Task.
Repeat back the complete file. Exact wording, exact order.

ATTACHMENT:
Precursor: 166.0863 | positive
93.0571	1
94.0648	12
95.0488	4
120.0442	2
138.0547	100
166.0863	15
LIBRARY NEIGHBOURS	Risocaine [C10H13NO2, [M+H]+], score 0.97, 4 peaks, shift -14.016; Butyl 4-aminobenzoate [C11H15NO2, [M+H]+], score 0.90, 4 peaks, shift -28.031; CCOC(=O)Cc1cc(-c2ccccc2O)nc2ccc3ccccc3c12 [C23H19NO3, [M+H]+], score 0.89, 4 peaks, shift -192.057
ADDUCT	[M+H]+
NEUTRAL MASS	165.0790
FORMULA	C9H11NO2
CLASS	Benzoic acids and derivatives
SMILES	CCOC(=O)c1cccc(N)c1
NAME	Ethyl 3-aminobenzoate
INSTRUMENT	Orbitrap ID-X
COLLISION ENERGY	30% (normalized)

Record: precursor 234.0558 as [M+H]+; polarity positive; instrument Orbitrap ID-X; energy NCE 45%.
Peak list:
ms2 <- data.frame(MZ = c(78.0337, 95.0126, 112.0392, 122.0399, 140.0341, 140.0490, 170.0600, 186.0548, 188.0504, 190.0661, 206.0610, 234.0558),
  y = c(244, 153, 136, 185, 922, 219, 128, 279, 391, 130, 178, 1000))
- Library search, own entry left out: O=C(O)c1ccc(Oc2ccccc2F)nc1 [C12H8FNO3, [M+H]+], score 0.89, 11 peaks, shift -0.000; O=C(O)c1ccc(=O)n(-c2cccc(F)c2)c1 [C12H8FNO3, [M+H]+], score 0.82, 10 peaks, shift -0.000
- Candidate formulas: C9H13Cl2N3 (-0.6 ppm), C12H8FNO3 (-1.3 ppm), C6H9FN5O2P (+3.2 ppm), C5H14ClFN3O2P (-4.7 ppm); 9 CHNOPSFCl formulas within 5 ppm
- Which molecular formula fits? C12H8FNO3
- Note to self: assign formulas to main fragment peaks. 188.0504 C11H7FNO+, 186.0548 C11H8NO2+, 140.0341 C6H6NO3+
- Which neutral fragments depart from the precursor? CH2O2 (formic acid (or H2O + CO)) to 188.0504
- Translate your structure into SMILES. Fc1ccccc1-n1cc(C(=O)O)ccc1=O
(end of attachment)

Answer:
Precursor: 166.0863 | positive
93.0571	1
94.0648	12
95.0488	4
120.0442	2
138.0547	100
166.0863	15
LIBRARY NEIGHBOURS	Risocaine [C10H13NO2, [M+H]+], score 0.97, 4 peaks, shift -14.016; Butyl 4-aminobenzoate [C11H15NO2, [M+H]+], score 0.90, 4 peaks, shift -28.031; CCOC(=O)Cc1cc(-c2ccccc2O)nc2ccc3ccccc3c12 [C23H19NO3, [M+H]+], score 0.89, 4 peaks, shift -192.057
ADDUCT	[M+H]+
NEUTRAL MASS	165.0790
FORMULA	C9H11NO2
CLASS	Benzoic acids and derivatives
SMILES	CCOC(=O)c1cccc(N)c1
NAME	Ethyl 3-aminobenzoate
INSTRUMENT	Orbitrap ID-X
COLLISION ENERGY	30% (normalized)

Record: precursor 234.0558 as [M+H]+; polarity positive; instrument Orbitrap ID-X; energy NCE 45%.
Peak list:
ms2 <- data.frame(MZ = c(78.0337, 95.0126, 112.0392, 122.0399, 140.0341, 140.0490, 170.0600, 186.0548, 188.0504, 190.0661, 206.0610, 234.0558),
  y = c(244, 153, 136, 185, 922, 219, 128, 279, 391, 130, 178, 1000))
- Library search, own entry left out: O=C(O)c1ccc(Oc2ccccc2F)nc1 [C12H8FNO3, [M+H]+], score 0.89, 11 peaks, shift -0.000; O=C(O)c1ccc(=O)n(-c2cccc(F)c2)c1 [C12H8FNO3, [M+H]+], score 0.82, 10 peaks, shift -0.000
- Candidate formulas: C9H13Cl2N3 (-0.6 ppm), C12H8FNO3 (-1.3 ppm), C6H9FN5O2P (+3.2 ppm), C5H14ClFN3O2P (-4.7 ppm); 9 CHNOPSFCl formulas within 5 ppm
- Which molecular formula fits? C12H8FNO3
- Note to self: assign formulas to main fragment peaks. 188.0504 C11H7FNO+, 186.0548 C11H8NO2+, 140.0341 C6H6NO3+
- Which neutral fragments depart from the precursor? CH2O2 (formic acid (or H2O + CO)) to 188.0504
- Translate your structure into SMILES. Fc1ccccc1-n1cc(C(=O)O)ccc1=O